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Early models had no hole in the bottom, so the pig had to be broken to get money out. Some people say that’s where we get the expression “breaking the bank,” but serious academics disagree. The idiom “break the bank” means to ruin one financially, or to exhaust one’s resources. The term is believed to originate in gambling, where it means that a player has won more than the banker (the house) can pay.

“Jehoiada the priest took a chest and bored a hole in its lid. He placed it beside the altar. The priests who guarded the entrance put into the chest all the money that was brought to the temple of the Lord.”
— 2 Kings 12:9

Western Europeans weren’t the only ones making piggy banks. Indeed the first true piggy banks — terracotta banks in the shape of a pig with a slot in the top for depositing coins — were made in Java as far back as the 14th century. Not many ancient Indonesian piggy banks survive today, since (like all early piggy banks) they needed to be busted apart to get at the coins. Unbroken Javanese piggy banks are very rare. In Great Britain, a 650-year old Majapahit terracotta piggy bank was offered for sale at £6,000.00 (just under USD$10,000).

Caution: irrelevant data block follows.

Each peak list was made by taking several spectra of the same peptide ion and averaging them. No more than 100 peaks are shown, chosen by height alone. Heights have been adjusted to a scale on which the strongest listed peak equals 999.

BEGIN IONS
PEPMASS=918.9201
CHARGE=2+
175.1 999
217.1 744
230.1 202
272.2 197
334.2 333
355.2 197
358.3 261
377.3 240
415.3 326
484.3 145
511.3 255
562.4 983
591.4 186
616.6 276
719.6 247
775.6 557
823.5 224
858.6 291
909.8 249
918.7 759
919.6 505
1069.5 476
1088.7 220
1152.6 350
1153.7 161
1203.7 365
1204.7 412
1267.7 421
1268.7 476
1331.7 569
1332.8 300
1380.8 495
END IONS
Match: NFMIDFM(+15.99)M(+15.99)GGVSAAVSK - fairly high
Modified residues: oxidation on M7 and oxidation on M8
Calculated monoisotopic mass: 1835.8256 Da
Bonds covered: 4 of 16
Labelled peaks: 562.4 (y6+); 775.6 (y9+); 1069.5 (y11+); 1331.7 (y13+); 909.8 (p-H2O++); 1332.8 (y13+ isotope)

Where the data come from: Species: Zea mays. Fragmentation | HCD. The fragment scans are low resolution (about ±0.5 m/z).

The oldest known money box dates from 2nd century B.C., found in the Greek colony Priene in Asia Minor, and features the shape of a little Greek temple with a slit in the pediment. Money boxes of various forms were also excavated in Pompeii and Herculaneum. A biblical reference to a money box can be found in the Old Testament, in the second book of Kings.

Majapahit Piggy Bank (Circa 15th Century) - The animal depicted is technically not a pig but the Javanese celeng, a small, swayed-back, black-skinned wild boar. Some theories suggest this design was exported from Indonesia to Europe, but that isn't likely.